Limited liability companies, or LLCs, are one of the various types of business entities from which you can choose when forming a company. Generally speaking, limited liability companies combine the tax advantages and flexibility of a partnership with the liability protections of a corporation, without subjecting small business owners to the onerous reporting requirements and governance rules associated with corporations. When forming a limited liability company there are many factors to consider and questions to ask. The Silicon Valley business attorneys at Structure Law Group, LLP have the knowledge and experience to advise entrepreneurs to weigh all options and make the best decisions for the limited liability company now and in the future.
How Does an LLC Limit Liability?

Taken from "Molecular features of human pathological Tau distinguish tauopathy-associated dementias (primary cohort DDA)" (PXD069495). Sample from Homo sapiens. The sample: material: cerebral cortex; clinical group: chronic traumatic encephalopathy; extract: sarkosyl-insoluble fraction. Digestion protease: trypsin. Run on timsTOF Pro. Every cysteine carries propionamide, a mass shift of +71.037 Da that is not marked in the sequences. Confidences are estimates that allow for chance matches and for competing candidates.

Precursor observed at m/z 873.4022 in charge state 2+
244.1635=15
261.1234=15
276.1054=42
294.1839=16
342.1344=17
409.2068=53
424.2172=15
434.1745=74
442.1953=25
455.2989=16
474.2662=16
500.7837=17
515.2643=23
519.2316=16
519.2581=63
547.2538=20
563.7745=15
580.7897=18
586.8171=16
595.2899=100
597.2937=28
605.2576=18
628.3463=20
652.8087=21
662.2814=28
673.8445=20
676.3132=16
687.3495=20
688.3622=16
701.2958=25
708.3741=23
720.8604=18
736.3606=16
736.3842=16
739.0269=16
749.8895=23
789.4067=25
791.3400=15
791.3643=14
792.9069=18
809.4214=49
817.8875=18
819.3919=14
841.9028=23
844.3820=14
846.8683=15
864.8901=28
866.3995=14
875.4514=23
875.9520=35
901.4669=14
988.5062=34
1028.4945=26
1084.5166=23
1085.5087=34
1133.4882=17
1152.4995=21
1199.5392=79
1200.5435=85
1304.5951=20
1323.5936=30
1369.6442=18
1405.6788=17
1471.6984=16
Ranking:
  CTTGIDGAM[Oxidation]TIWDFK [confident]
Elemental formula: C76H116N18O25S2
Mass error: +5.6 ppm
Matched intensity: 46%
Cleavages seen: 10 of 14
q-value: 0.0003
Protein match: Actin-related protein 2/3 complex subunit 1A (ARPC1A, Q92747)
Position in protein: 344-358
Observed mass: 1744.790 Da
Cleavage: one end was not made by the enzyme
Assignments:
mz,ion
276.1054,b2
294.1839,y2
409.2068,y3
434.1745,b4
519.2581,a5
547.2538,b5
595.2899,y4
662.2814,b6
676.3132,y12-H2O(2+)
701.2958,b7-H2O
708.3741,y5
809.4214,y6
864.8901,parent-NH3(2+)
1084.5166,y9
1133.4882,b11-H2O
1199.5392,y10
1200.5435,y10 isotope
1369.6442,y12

Like a corporation, a limited liability company is a separate legal and tax entity, meaning that the LLC is separate from the members who manage and operate the business. And also like a corporation, the LLC, and not the LLC’s owners, will be liable for the LLC’s debts. For example, if one sues the LLC to recover on an outstanding debt, only the LLC’s assets can be reached. In other words, an LLC’s members are not personally liable for the LLC’s debts (just like how a corporation’s shareholders are not personally liable for the corporation’s debts). This is significantly different than a general partnership or sole proprietorship, where the partners or the individual owner, respectively, are personally liable for the debts and obligations of the business.